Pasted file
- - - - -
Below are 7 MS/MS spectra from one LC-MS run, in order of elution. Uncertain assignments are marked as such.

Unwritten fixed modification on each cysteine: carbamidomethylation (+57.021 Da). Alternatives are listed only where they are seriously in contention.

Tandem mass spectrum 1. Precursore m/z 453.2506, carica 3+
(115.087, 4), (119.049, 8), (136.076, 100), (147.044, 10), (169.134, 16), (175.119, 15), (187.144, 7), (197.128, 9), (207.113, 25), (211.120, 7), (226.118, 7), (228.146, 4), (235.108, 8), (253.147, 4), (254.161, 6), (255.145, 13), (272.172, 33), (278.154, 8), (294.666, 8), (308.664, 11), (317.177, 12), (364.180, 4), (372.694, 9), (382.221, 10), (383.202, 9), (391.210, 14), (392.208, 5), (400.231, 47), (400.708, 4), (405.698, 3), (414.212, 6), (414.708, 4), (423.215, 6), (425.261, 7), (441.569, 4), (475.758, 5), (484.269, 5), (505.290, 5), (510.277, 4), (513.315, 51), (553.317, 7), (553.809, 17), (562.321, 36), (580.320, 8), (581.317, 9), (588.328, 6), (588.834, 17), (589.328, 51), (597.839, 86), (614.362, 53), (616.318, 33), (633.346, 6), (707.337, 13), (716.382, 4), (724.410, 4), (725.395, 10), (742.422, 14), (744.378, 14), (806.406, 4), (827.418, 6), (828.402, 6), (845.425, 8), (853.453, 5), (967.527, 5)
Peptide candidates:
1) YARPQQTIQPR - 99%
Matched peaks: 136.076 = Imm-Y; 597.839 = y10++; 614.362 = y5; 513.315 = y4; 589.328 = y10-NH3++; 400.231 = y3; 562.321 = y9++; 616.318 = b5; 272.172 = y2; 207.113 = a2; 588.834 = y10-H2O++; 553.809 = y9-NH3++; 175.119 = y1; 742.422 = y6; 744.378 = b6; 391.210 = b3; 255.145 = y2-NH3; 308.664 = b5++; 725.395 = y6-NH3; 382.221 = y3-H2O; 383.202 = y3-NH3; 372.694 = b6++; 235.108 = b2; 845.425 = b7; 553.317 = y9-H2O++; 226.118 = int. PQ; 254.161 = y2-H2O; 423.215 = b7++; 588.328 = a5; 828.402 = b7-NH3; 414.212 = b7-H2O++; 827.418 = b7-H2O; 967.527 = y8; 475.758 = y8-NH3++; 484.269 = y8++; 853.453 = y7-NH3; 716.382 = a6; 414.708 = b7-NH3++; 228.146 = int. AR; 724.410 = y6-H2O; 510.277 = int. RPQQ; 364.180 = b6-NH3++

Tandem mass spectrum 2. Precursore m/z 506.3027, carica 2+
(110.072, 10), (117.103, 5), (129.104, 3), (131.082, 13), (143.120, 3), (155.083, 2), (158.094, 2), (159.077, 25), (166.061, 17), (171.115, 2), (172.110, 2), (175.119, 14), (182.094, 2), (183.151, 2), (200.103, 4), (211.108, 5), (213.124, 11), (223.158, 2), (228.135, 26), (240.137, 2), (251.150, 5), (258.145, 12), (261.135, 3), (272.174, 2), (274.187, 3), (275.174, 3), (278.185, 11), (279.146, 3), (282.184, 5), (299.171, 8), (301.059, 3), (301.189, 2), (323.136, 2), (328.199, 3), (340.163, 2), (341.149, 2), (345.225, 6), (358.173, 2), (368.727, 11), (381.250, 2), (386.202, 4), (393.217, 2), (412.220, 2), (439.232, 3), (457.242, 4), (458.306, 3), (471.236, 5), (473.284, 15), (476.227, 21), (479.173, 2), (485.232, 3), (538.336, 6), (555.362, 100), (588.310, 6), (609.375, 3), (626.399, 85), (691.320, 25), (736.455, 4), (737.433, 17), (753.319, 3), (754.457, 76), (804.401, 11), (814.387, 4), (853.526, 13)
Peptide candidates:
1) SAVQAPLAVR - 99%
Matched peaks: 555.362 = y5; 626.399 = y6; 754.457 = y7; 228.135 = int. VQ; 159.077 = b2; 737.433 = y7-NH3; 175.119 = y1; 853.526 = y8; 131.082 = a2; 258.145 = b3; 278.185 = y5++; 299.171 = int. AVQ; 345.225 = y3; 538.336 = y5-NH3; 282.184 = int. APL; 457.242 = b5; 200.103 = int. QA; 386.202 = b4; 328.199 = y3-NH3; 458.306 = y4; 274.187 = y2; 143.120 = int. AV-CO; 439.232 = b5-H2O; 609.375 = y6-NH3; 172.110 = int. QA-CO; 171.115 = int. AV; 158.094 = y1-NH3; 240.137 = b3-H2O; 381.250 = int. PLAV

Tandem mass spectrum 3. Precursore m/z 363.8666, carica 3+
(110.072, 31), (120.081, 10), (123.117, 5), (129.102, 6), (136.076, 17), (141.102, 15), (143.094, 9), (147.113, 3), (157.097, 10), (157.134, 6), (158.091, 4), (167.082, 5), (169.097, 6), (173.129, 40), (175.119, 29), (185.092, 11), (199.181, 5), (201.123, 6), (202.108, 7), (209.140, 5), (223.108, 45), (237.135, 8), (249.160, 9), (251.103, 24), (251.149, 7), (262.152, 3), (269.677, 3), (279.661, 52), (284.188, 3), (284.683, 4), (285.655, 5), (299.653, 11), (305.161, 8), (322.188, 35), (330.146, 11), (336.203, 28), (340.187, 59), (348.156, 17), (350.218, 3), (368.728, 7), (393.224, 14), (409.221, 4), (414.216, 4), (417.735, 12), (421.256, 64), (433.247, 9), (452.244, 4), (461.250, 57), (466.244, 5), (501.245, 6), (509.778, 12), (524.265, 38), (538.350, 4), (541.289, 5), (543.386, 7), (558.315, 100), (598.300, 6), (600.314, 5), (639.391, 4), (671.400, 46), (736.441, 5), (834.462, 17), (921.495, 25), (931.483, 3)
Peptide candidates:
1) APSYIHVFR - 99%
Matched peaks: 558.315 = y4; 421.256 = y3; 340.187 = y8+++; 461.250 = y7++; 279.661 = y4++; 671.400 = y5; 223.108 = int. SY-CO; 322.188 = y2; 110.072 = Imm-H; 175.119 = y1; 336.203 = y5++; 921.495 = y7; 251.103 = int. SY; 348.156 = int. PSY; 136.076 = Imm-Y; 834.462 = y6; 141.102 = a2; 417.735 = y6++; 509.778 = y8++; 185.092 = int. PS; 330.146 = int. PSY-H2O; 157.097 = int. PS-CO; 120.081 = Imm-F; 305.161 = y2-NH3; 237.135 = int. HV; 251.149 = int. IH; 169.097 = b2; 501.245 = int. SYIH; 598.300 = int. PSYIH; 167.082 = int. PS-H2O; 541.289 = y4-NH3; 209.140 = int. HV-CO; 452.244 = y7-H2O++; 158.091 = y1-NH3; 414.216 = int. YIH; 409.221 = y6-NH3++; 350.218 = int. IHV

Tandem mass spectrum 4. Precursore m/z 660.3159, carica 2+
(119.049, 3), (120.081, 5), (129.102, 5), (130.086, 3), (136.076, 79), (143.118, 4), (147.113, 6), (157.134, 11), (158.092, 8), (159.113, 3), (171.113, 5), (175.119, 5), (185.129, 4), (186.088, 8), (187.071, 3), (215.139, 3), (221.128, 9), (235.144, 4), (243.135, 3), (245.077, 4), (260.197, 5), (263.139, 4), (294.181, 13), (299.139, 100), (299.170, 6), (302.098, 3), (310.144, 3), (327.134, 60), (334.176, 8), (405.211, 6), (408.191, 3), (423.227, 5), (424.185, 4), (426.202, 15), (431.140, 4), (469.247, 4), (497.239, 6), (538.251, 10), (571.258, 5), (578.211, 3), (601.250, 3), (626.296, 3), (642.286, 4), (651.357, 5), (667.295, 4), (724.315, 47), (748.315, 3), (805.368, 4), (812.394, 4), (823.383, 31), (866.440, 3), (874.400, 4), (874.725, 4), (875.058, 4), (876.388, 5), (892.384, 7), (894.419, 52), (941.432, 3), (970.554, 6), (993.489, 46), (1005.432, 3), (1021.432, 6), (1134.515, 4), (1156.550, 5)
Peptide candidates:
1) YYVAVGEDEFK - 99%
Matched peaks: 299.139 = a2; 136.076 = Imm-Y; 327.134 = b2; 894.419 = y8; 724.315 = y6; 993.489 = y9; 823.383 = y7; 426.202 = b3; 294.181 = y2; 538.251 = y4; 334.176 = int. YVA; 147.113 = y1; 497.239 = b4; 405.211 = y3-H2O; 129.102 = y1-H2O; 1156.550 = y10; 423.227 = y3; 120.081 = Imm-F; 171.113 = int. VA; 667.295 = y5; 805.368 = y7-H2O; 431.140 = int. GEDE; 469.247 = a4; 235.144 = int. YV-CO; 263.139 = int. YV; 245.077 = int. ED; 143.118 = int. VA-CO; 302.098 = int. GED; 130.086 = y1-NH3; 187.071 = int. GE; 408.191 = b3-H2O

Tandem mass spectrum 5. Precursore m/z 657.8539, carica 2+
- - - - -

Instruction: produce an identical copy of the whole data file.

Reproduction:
Below are 7 MS/MS spectra from one LC-MS run, in order of elution. Uncertain assignments are marked as such.

Unwritten fixed modification on each cysteine: carbamidomethylation (+57.021 Da). Alternatives are listed only where they are seriously in contention.

Tandem mass spectrum 1. Precursore m/z 453.2506, carica 3+
(115.087, 4), (119.049, 8), (136.076, 100), (147.044, 10), (169.134, 16), (175.119, 15), (187.144, 7), (197.128, 9), (207.113, 25), (211.120, 7), (226.118, 7), (228.146, 4), (235.108, 8), (253.147, 4), (254.161, 6), (255.145, 13), (272.172, 33), (278.154, 8), (294.666, 8), (308.664, 11), (317.177, 12), (364.180, 4), (372.694, 9), (382.221, 10), (383.202, 9), (391.210, 14), (392.208, 5), (400.231, 47), (400.708, 4), (405.698, 3), (414.212, 6), (414.708, 4), (423.215, 6), (425.261, 7), (441.569, 4), (475.758, 5), (484.269, 5), (505.290, 5), (510.277, 4), (513.315, 51), (553.317, 7), (553.809, 17), (562.321, 36), (580.320, 8), (581.317, 9), (588.328, 6), (588.834, 17), (589.328, 51), (597.839, 86), (614.362, 53), (616.318, 33), (633.346, 6), (707.337, 13), (716.382, 4), (724.410, 4), (725.395, 10), (742.422, 14), (744.378, 14), (806.406, 4), (827.418, 6), (828.402, 6), (845.425, 8), (853.453, 5), (967.527, 5)
Peptide candidates:
1) YARPQQTIQPR - 99%
Matched peaks: 136.076 = Imm-Y; 597.839 = y10++; 614.362 = y5; 513.315 = y4; 589.328 = y10-NH3++; 400.231 = y3; 562.321 = y9++; 616.318 = b5; 272.172 = y2; 207.113 = a2; 588.834 = y10-H2O++; 553.809 = y9-NH3++; 175.119 = y1; 742.422 = y6; 744.378 = b6; 391.210 = b3; 255.145 = y2-NH3; 308.664 = b5++; 725.395 = y6-NH3; 382.221 = y3-H2O; 383.202 = y3-NH3; 372.694 = b6++; 235.108 = b2; 845.425 = b7; 553.317 = y9-H2O++; 226.118 = int. PQ; 254.161 = y2-H2O; 423.215 = b7++; 588.328 = a5; 828.402 = b7-NH3; 414.212 = b7-H2O++; 827.418 = b7-H2O; 967.527 = y8; 475.758 = y8-NH3++; 484.269 = y8++; 853.453 = y7-NH3; 716.382 = a6; 414.708 = b7-NH3++; 228.146 = int. AR; 724.410 = y6-H2O; 510.277 = int. RPQQ; 364.180 = b6-NH3++

Tandem mass spectrum 2. Precursore m/z 506.3027, carica 2+
(110.072, 10), (117.103, 5), (129.104, 3), (131.082, 13), (143.120, 3), (155.083, 2), (158.094, 2), (159.077, 25), (166.061, 17), (171.115, 2), (172.110, 2), (175.119, 14), (182.094, 2), (183.151, 2), (200.103, 4), (211.108, 5), (213.124, 11), (223.158, 2), (228.135, 26), (240.137, 2), (251.150, 5), (258.145, 12), (261.135, 3), (272.174, 2), (274.187, 3), (275.174, 3), (278.185, 11), (279.146, 3), (282.184, 5), (299.171, 8), (301.059, 3), (301.189, 2), (323.136, 2), (328.199, 3), (340.163, 2), (341.149, 2), (345.225, 6), (358.173, 2), (368.727, 11), (381.250, 2), (386.202, 4), (393.217, 2), (412.220, 2), (439.232, 3), (457.242, 4), (458.306, 3), (471.236, 5), (473.284, 15), (476.227, 21), (479.173, 2), (485.232, 3), (538.336, 6), (555.362, 100), (588.310, 6), (609.375, 3), (626.399, 85), (691.320, 25), (736.455, 4), (737.433, 17), (753.319, 3), (754.457, 76), (804.401, 11), (814.387, 4), (853.526, 13)
Peptide candidates:
1) SAVQAPLAVR - 99%
Matched peaks: 555.362 = y5; 626.399 = y6; 754.457 = y7; 228.135 = int. VQ; 159.077 = b2; 737.433 = y7-NH3; 175.119 = y1; 853.526 = y8; 131.082 = a2; 258.145 = b3; 278.185 = y5++; 299.171 = int. AVQ; 345.225 = y3; 538.336 = y5-NH3; 282.184 = int. APL; 457.242 = b5; 200.103 = int. QA; 386.202 = b4; 328.199 = y3-NH3; 458.306 = y4; 274.187 = y2; 143.120 = int. AV-CO; 439.232 = b5-H2O; 609.375 = y6-NH3; 172.110 = int. QA-CO; 171.115 = int. AV; 158.094 = y1-NH3; 240.137 = b3-H2O; 381.250 = int. PLAV

Tandem mass spectrum 3. Precursore m/z 363.8666, carica 3+
(110.072, 31), (120.081, 10), (123.117, 5), (129.102, 6), (136.076, 17), (141.102, 15), (143.094, 9), (147.113, 3), (157.097, 10), (157.134, 6), (158.091, 4), (167.082, 5), (169.097, 6), (173.129, 40), (175.119, 29), (185.092, 11), (199.181, 5), (201.123, 6), (202.108, 7), (209.140, 5), (223.108, 45), (237.135, 8), (249.160, 9), (251.103, 24), (251.149, 7), (262.152, 3), (269.677, 3), (279.661, 52), (284.188, 3), (284.683, 4), (285.655, 5), (299.653, 11), (305.161, 8), (322.188, 35), (330.146, 11), (336.203, 28), (340.187, 59), (348.156, 17), (350.218, 3), (368.728, 7), (393.224, 14), (409.221, 4), (414.216, 4), (417.735, 12), (421.256, 64), (433.247, 9), (452.244, 4), (461.250, 57), (466.244, 5), (501.245, 6), (509.778, 12), (524.265, 38), (538.350, 4), (541.289, 5), (543.386, 7), (558.315, 100), (598.300, 6), (600.314, 5), (639.391, 4), (671.400, 46), (736.441, 5), (834.462, 17), (921.495, 25), (931.483, 3)
Peptide candidates:
1) APSYIHVFR - 99%
Matched peaks: 558.315 = y4; 421.256 = y3; 340.187 = y8+++; 461.250 = y7++; 279.661 = y4++; 671.400 = y5; 223.108 = int. SY-CO; 322.188 = y2; 110.072 = Imm-H; 175.119 = y1; 336.203 = y5++; 921.495 = y7; 251.103 = int. SY; 348.156 = int. PSY; 136.076 = Imm-Y; 834.462 = y6; 141.102 = a2; 417.735 = y6++; 509.778 = y8++; 185.092 = int. PS; 330.146 = int. PSY-H2O; 157.097 = int. PS-CO; 120.081 = Imm-F; 305.161 = y2-NH3; 237.135 = int. HV; 251.149 = int. IH; 169.097 = b2; 501.245 = int. SYIH; 598.300 = int. PSYIH; 167.082 = int. PS-H2O; 541.289 = y4-NH3; 209.140 = int. HV-CO; 452.244 = y7-H2O++; 158.091 = y1-NH3; 414.216 = int. YIH; 409.221 = y6-NH3++; 350.218 = int. IHV

Tandem mass spectrum 4. Precursore m/z 660.3159, carica 2+
(119.049, 3), (120.081, 5), (129.102, 5), (130.086, 3), (136.076, 79), (143.118, 4), (147.113, 6), (157.134, 11), (158.092, 8), (159.113, 3), (171.113, 5), (175.119, 5), (185.129, 4), (186.088, 8), (187.071, 3), (215.139, 3), (221.128, 9), (235.144, 4), (243.135, 3), (245.077, 4), (260.197, 5), (263.139, 4), (294.181, 13), (299.139, 100), (299.170, 6), (302.098, 3), (310.144, 3), (327.134, 60), (334.176, 8), (405.211, 6), (408.191, 3), (423.227, 5), (424.185, 4), (426.202, 15), (431.140, 4), (469.247, 4), (497.239, 6), (538.251, 10), (571.258, 5), (578.211, 3), (601.250, 3), (626.296, 3), (642.286, 4), (651.357, 5), (667.295, 4), (724.315, 47), (748.315, 3), (805.368, 4), (812.394, 4), (823.383, 31), (866.440, 3), (874.400, 4), (874.725, 4), (875.058, 4), (876.388, 5), (892.384, 7), (894.419, 52), (941.432, 3), (970.554, 6), (993.489, 46), (1005.432, 3), (1021.432, 6), (1134.515, 4), (1156.550, 5)
Peptide candidates:
1) YYVAVGEDEFK - 99%
Matched peaks: 299.139 = a2; 136.076 = Imm-Y; 327.134 = b2; 894.419 = y8; 724.315 = y6; 993.489 = y9; 823.383 = y7; 426.202 = b3; 294.181 = y2; 538.251 = y4; 334.176 = int. YVA; 147.113 = y1; 497.239 = b4; 405.211 = y3-H2O; 129.102 = y1-H2O; 1156.550 = y10; 423.227 = y3; 120.081 = Imm-F; 171.113 = int. VA; 667.295 = y5; 805.368 = y7-H2O; 431.140 = int. GEDE; 469.247 = a4; 235.144 = int. YV-CO; 263.139 = int. YV; 245.077 = int. ED; 143.118 = int. VA-CO; 302.098 = int. GED; 130.086 = y1-NH3; 187.071 = int. GE; 408.191 = b3-H2O

Tandem mass spectrum 5. Precursore m/z 657.8539, carica 2+